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I have a form with inputs using this naming convetion:

  <input class="xxlarge" name="note[url]" id="url" placeholder="URL">

So, I'm using this script (found on StackOverflow) that serializes form data into JSON.

$.fn.serializeObject = function()
{
var o = {};
var a = this.serializeArray();
$.each(a, function() {
    if (o[this.name] !== undefined) {
        if (!o[this.name].push) {
            o[this.name] = [o[this.name]];
        }
        o[this.name].push(this.value || '');
    } else {
        o[this.name] = this.value || '';
    }
});
return o;
};

and on the output I have this:

  {"note[url]":"URL","note[title]":"TITLE"}

I'd like to know how to transform this script to get output like this:

  {"url":"URL","title":"TITLE"}

I'm handling this from with rather standard, documented code block (using function, described above):

      $(function() {
      $('form').submit(function() {
        $('#result').html(JSON.stringify($('form').serializeObject()));
          $.post(
              "/api/create",
              JSON.stringify($('form').serializeObject()),
              function(responseText){
                  $("#result").html(responseText);
              },
              "html"
          );
          return false;
      });

Thanks in advance!

share|improve this question
    
I think a little more of your code would be helpful here. –  Alan Moore Sep 27 '11 at 21:55
    
Given that field name notation, are you using a PHP server? Any reason you need to split those values up in JS? PHP will happily convert them to an array for you once the data's submitted. –  Marc B Sep 27 '11 at 22:02

2 Answers 2

up vote 1 down vote accepted

I would suggest parsing the string into a JS object, changing the keys in a for loop, then stringifying it when you're done. Like so:

// turn the string into a JS object
var data = JSON.parse('{"note[url]":"URL","note[title]":"TITLE"}');
var newData = {};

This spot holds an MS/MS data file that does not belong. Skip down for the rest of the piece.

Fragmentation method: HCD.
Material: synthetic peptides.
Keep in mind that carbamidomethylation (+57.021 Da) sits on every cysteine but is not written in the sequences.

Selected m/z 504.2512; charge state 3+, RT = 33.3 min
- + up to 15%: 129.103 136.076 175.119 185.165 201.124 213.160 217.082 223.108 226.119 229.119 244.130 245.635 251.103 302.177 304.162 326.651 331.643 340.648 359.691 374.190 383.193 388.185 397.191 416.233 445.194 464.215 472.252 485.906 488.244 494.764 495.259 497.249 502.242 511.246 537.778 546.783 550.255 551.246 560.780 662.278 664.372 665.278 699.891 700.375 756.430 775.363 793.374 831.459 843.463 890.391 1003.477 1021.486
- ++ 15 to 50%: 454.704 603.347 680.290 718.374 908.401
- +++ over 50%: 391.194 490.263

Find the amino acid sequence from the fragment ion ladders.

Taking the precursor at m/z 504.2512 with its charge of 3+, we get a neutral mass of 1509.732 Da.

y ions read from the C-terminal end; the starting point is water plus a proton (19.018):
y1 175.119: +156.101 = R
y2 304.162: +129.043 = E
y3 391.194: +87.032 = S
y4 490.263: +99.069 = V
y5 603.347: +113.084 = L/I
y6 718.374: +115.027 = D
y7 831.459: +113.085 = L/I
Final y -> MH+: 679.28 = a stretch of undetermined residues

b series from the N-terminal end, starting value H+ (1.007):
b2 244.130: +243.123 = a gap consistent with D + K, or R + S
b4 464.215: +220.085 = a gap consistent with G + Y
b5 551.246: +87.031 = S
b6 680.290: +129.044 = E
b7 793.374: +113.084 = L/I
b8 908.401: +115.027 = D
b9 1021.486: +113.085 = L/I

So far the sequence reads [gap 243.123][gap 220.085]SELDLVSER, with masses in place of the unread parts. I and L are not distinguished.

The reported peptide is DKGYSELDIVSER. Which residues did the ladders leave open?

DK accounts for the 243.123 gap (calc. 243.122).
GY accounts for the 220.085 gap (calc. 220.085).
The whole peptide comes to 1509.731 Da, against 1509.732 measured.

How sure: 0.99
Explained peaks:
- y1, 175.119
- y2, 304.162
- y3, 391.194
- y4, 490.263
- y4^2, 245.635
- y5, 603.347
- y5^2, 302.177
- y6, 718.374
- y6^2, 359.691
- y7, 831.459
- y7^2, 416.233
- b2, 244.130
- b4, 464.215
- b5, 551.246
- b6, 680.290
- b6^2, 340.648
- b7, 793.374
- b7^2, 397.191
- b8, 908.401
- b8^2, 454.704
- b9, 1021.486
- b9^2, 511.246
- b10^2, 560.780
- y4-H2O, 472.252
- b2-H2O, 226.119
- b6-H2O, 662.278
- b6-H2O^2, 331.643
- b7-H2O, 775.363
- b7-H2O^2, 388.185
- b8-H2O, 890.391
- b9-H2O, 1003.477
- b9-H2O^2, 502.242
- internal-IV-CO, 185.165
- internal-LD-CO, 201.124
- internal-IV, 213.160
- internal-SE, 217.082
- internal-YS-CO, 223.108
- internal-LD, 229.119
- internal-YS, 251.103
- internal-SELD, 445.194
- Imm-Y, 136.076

// step through each member
for(key in data) {
  // Regular expressions to find the brackets
  var newKeyStart = key.search(/note\[/) + 5;
  var newKeyEnd = key.search(/\]/);
  // pull out the desired part of the key
  var newKey = key.substr(newKeyStart,  newKeyEnd - newKeyStart);
  // insert into new data object
  newData[newKey] = data[key];
  }
// turn back into JSON again
var newJSON = JSON.stringify(newData);
share|improve this answer
    
Not that you can't depend on the JSON library to be present on older browsers. If you're concerned about that, include Douglas Crockford's JSON library: github.com/douglascrockford/JSON-js/blob/master/json2.js –  visum Sep 27 '11 at 22:23

Not sure where your 'note' part is coming from. May be something you could fix via the name attributes in your markup. Otherwise you could always do something like:

function renameKeys(obj) {
    var 
        result = {},
        key,
        check,
        noteReg = /^note\[([^\]]+)\]$/;

    for(key in obj) {
        result[(check = key.match(noteReg)) === null ? key : check[1]] = typeof obj[key] == 'object' && toString.call(obj[key]) == '[object Object]' ? renameKeys(obj[key]) : obj[key];
    }

    return result;
}

which can be used to make a new object with the keys you want.

renameKeys({"note[url]":"URL","note[title]":"TITLE"}); 
// { url: 'URL', title: 'TITLE' }

renameKeys({"note[url]":"URL","note[title]":"TITLE", anotherObj: { thingA: 1234, 'note[thingB]': 9492}});
// { url: 'URL', title: 'TITLE', anotherObj: { thingA: 1234, thingB: 9492 } }

Beware, though, that if you have something like a key of note[asdf] and a key of asdf then whichever is iterated over last will overwrite the other.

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